The Dutch presentation for the 59th Venice Biennale would take place at a new location in the city: the Chiesetta della Misericordia, a deconsecrated 13th-century church. Taking its former location is Estonia.
Featured image: Melanie Bonajo - Night Soil - Economy of Love, 2015, HD one-channel colour video with sound. Courtesy the artist & AKINCI.
Inside the Turkish Pavilion of the 2022 Venice Art Biennale, secured by the Istanbul Foundation for Culture and Arts (İKSV) until 2034, we will find the art by Füsun Onur, the legendary artist famous for blurring the line between painting and sculpture. The exhibition will be curated by Bige Örer, currently the Director of the Istanbul Biennial and contemporary art projects at İKSV.
Born in 1938, Füsun Onur became a pivotal figure to introduce the avant-garde onto the Turkish artistic scene in the early 1970s. In her practice, she uses simple and scarce materials such as cardboard, wood, or paper, playing with media such as sculpture, painting, installation and multimedia.
Featured image: Füsun Onur. Photo by EgeART.
Patrick Flores, professor of art studies at the University of the Philippines and curator at the Vargas Museum in Manila, will curate the Taiwanese pavilion at the 59th Venice Biennale. The exhibiting artist will be Sakuliu Pavavaljung, an experienced artist working in the media of painting, sculpture, installation and architecture.
Described by The Taipei Fine Arts Museum (TFAM) as “a gifted storyteller,” Pavavaljung is a member of the Paiwan tribe, one of sixteen of the nation’s recognized indigenous groups, a fact which informed much of his practice. In his three-decades-long career, he has been retracing his roots and preserving cultural traditions and aboriginal heritage by visually presenting oral histories from tribal elders.
Featured image: Installation view of Sakuliu Pavavaljung’s “Borderlands: A Memory of Light”, 2015. Photo by Sakuliu Pavavaljung. Courtesy of the artist.
Announced by The Contemporary Art Museum of Luxembourg, Tina Gillen was chosen as the representative of Luxembourg at the upcoming Art Biennial. Featured in their Arsenale pavilion will be her tableaux vivant titled Faraway So Close, described as "a reflection on the relations between the inner space and the outer world and will take shape within a specific scenography device inspired by cinematographic sets."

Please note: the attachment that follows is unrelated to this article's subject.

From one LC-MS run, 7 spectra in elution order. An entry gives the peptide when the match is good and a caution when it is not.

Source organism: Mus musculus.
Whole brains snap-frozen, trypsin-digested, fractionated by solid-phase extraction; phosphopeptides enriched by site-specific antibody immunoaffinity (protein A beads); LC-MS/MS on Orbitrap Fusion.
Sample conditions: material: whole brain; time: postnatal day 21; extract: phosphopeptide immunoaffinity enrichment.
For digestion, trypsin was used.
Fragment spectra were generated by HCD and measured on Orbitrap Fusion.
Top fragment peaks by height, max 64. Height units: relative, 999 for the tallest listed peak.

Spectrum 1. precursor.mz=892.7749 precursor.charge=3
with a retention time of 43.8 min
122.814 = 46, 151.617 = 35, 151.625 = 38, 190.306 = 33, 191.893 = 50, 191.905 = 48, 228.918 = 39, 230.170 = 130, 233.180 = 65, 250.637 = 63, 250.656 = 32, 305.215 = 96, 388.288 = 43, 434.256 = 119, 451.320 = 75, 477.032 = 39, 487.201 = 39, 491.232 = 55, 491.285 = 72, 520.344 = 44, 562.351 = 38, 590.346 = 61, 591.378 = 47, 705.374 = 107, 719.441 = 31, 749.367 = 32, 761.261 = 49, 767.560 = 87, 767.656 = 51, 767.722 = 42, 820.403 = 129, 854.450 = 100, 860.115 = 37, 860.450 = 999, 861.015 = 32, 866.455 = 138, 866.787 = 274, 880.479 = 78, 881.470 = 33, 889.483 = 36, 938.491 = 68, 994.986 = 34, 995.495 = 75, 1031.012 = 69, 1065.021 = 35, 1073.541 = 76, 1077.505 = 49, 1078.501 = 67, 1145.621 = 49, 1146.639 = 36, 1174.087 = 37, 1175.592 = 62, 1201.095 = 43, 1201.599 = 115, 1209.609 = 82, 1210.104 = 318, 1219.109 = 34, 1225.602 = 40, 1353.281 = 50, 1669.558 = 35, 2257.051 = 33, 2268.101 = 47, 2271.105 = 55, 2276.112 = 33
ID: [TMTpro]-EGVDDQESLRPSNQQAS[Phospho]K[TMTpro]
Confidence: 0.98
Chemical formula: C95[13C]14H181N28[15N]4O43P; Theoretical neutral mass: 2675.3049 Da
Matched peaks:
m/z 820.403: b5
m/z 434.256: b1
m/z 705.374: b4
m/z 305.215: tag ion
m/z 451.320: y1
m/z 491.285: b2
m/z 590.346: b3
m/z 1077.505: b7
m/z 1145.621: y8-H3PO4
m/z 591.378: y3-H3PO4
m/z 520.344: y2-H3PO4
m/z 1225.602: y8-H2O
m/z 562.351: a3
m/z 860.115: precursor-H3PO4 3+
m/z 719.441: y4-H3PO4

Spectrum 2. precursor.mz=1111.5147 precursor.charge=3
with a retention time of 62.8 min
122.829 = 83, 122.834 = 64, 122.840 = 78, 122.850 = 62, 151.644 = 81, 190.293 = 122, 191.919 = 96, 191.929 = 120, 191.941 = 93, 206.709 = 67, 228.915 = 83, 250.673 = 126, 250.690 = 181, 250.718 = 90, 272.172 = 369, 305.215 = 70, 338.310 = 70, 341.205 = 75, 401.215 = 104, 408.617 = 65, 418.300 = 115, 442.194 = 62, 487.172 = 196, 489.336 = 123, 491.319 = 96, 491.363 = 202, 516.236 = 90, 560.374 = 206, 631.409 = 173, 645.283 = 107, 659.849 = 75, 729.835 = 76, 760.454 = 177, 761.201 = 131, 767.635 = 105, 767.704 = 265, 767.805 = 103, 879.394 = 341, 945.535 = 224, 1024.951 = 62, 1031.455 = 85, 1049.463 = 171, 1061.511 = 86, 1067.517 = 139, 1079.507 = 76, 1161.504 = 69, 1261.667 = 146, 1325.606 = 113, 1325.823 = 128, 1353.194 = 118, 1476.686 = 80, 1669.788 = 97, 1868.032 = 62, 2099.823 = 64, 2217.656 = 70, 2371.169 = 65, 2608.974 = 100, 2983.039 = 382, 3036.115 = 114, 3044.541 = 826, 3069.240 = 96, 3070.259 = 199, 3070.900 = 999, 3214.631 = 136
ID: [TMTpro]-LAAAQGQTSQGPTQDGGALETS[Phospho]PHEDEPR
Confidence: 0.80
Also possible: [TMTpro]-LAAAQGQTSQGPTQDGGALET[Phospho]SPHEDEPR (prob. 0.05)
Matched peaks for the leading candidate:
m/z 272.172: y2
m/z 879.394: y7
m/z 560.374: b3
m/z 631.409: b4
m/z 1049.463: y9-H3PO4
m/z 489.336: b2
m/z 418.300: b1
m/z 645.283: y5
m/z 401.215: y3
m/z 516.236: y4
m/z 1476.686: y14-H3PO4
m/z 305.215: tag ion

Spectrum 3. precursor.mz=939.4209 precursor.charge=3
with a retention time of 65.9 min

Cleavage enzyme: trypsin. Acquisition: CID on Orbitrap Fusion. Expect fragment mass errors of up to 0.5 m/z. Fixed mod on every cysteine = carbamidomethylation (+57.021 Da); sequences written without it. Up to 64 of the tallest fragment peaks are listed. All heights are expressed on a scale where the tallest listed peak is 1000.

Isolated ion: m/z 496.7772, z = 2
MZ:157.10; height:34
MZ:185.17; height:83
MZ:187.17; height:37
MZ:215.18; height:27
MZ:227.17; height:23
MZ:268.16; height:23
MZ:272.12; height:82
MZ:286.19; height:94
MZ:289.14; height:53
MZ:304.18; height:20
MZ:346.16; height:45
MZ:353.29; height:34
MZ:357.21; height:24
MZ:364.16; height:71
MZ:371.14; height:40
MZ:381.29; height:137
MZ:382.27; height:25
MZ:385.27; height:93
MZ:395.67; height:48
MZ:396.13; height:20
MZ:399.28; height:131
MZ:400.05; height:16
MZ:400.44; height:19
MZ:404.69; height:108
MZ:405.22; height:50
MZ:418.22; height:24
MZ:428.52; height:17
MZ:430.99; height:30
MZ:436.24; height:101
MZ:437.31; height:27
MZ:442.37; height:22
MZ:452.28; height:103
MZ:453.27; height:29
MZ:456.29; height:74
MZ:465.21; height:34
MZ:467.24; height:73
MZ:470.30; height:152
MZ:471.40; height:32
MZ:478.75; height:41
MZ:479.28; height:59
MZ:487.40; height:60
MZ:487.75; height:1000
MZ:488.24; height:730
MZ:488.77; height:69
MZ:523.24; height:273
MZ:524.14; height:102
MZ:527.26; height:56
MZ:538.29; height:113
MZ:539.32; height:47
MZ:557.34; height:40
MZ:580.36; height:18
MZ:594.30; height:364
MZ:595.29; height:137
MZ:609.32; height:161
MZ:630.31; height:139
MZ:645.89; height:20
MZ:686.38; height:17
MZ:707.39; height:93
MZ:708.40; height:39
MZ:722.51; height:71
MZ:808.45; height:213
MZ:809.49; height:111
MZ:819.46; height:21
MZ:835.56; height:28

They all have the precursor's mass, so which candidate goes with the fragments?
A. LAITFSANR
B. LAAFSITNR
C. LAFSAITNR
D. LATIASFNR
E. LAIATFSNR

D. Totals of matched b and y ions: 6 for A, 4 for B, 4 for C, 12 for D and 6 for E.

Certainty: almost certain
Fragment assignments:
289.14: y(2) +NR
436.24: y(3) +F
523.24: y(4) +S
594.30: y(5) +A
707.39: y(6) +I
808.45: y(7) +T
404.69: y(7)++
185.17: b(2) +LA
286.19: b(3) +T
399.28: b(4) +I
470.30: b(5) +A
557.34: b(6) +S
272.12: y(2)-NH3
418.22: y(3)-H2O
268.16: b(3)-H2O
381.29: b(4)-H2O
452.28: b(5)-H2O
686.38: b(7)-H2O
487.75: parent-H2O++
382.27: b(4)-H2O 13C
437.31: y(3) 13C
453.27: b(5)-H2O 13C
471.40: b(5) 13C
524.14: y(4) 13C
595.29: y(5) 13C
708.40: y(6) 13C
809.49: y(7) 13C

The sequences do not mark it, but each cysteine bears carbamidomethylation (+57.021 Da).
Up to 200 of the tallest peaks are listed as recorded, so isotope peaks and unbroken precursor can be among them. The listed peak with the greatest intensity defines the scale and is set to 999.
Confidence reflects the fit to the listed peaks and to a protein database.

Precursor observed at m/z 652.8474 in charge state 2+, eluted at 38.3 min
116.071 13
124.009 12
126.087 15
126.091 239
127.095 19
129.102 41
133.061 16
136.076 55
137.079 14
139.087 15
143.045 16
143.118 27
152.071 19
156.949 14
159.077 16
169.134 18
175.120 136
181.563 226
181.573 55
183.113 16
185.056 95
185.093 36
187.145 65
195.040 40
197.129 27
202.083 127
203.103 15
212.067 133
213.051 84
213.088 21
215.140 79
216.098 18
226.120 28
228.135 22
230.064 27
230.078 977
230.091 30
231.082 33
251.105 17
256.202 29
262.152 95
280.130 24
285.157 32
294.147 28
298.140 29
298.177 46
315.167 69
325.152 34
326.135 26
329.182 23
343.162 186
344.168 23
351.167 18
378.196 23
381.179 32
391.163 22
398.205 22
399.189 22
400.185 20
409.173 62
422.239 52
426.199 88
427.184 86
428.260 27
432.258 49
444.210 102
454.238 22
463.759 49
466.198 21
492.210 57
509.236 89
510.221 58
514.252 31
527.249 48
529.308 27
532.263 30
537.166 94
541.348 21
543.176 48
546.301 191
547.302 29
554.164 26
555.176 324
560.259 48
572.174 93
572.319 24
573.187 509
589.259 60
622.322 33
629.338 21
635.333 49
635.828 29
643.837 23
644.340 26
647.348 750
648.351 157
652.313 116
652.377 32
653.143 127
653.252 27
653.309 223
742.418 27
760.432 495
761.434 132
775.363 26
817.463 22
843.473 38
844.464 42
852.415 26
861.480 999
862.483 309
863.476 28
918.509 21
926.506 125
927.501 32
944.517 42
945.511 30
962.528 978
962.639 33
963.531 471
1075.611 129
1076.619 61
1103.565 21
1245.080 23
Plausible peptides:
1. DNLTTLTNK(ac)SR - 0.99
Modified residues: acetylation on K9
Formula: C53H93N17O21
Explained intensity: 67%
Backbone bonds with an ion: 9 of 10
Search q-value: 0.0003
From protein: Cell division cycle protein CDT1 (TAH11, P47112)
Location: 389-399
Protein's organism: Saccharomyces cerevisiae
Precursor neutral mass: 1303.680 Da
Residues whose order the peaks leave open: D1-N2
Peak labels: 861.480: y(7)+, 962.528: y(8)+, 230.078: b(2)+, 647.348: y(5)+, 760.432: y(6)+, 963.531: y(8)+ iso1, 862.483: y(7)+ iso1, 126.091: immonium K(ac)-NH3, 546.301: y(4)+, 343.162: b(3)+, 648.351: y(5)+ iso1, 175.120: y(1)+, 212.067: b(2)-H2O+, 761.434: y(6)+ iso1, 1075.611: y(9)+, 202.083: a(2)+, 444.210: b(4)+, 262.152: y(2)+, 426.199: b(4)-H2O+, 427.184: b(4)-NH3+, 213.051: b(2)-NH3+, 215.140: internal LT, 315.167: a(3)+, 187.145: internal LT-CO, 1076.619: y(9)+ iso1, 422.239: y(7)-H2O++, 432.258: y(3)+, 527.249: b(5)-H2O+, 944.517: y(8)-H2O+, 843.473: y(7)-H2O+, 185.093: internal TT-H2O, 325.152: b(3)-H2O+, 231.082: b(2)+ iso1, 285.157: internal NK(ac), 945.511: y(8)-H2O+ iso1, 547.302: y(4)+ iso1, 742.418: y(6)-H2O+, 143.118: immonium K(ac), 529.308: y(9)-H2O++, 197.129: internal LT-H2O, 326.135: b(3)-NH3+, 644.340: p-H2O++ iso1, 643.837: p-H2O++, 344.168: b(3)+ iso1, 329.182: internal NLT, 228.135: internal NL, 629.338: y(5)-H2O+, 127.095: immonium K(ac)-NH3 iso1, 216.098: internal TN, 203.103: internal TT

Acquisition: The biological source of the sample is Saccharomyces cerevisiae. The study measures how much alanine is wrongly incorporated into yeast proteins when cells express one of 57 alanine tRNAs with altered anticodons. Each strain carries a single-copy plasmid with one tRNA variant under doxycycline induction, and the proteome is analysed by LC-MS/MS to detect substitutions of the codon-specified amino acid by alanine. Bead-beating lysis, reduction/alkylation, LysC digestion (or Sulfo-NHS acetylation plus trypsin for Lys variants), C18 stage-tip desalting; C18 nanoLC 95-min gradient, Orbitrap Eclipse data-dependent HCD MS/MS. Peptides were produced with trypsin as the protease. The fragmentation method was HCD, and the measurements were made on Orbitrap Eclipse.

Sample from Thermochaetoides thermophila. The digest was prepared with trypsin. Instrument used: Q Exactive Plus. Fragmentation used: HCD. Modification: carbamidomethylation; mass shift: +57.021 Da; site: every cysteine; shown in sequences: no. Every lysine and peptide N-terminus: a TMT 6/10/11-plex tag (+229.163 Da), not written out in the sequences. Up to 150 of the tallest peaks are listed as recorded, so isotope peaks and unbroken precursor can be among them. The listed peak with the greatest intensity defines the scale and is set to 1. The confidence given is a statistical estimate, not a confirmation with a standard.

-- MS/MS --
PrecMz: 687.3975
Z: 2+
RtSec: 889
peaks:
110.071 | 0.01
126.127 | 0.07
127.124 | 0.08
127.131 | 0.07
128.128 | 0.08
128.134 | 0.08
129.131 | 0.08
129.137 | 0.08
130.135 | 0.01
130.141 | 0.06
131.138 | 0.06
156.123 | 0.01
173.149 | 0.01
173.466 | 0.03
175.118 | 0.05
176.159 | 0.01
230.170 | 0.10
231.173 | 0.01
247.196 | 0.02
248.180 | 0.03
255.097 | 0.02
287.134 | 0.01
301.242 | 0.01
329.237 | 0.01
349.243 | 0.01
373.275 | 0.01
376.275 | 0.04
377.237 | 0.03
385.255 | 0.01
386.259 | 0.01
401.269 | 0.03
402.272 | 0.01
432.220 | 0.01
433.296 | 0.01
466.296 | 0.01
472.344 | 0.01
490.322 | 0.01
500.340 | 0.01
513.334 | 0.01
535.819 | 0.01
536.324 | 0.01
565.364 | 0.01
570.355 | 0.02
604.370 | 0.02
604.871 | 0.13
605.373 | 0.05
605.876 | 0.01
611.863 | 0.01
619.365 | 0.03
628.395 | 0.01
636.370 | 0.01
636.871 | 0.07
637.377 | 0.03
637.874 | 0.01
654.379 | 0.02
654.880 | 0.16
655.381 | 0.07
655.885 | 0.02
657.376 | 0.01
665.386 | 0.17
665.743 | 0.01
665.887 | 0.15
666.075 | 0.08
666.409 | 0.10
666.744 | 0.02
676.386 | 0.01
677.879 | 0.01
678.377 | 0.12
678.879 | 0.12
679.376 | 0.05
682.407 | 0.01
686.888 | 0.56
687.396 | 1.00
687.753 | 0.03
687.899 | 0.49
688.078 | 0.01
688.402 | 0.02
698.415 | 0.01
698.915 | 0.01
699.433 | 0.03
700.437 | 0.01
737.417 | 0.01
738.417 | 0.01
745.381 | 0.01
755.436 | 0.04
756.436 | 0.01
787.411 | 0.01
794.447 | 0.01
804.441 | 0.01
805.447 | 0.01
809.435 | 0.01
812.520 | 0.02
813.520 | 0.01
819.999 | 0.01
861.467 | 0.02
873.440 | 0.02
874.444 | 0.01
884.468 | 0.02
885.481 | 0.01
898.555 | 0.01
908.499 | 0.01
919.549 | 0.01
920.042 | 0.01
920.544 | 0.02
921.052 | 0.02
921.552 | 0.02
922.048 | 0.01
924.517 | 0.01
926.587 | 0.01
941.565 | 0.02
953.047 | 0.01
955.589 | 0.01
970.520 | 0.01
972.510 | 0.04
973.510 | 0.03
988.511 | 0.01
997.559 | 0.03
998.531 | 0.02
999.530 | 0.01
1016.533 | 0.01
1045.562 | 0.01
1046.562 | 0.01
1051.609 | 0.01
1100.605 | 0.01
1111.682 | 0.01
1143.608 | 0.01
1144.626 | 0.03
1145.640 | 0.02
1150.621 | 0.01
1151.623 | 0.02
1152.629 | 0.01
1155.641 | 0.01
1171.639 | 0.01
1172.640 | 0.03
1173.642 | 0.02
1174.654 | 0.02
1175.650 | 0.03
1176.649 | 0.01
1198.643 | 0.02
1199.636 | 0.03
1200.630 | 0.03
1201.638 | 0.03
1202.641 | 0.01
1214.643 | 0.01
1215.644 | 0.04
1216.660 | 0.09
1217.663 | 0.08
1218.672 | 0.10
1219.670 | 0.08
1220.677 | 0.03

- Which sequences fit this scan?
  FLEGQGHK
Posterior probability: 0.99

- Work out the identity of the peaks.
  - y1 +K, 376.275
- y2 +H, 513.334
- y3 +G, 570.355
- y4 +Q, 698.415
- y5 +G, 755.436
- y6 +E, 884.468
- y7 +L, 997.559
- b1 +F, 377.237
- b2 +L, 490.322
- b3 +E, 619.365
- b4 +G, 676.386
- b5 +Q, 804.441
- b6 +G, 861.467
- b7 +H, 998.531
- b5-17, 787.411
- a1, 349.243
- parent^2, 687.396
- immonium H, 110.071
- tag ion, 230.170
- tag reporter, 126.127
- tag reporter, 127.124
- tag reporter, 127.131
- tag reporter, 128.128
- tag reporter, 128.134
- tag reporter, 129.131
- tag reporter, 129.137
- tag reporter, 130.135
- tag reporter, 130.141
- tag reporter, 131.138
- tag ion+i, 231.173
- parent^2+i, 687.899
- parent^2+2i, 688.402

Gillen currently teaches at the Royal Academy of Fine Arts in Antwerp and lives and works in Brussels, Belgium.
Featured image: Tina Gillen at her “Windways” exhibition at Galerie Nosbaum Reding in 2019. Courtesy the gallery.
At the upcoming 2022 Venice Biennale, the artist Francis Alÿs will represent the Belgian pavilion under the curation of Hilde Teerlinck, the Director of the Han Nefkens Foundation. This pavilion is not going to be the first time Alÿs will present his work after being one of the artists selected for the Iraqi Pavillion in 2017, and showing his works in other previous editions.
This particular artist who mostly works with video and film has been critically acclaimed for his specific approach to the examination of borders and conflict. At the core of his practice lies the tension between politics and poetics, individual action, and impotence.
Featured image: Francis Alÿs at dOCUMENTA, Kassel 2012. Image via Flickr.
As aforementioned, the former Dutch pavilion at the Venice Biennale 2022 will now be occupied by Estonia, in the 59th edition represented by artists Kristina Norman and Bita Razavi.
The exhibition Orchidelirium: An Appetite for Abundance, curated by Corina L. Apostol, is inspired by the watercolors and paintings of tropical plants by the famous Estonian artist Emily Rosaly Saal. In turn, Norman and Razavi will "combine historic and new artworks to propose a multifaceted view on colonial history and its problematics," as per the statement by the Contemporary Art Center of Estonia (KKEK). These works will come to question colonialism, gender representations and botanical perspective towards both femininity and belonging.
Featured image: Bita Razavi, Kristina Norman and Corina Apostol. Courtesy Contemporary Art Center of Estonia (KKEK).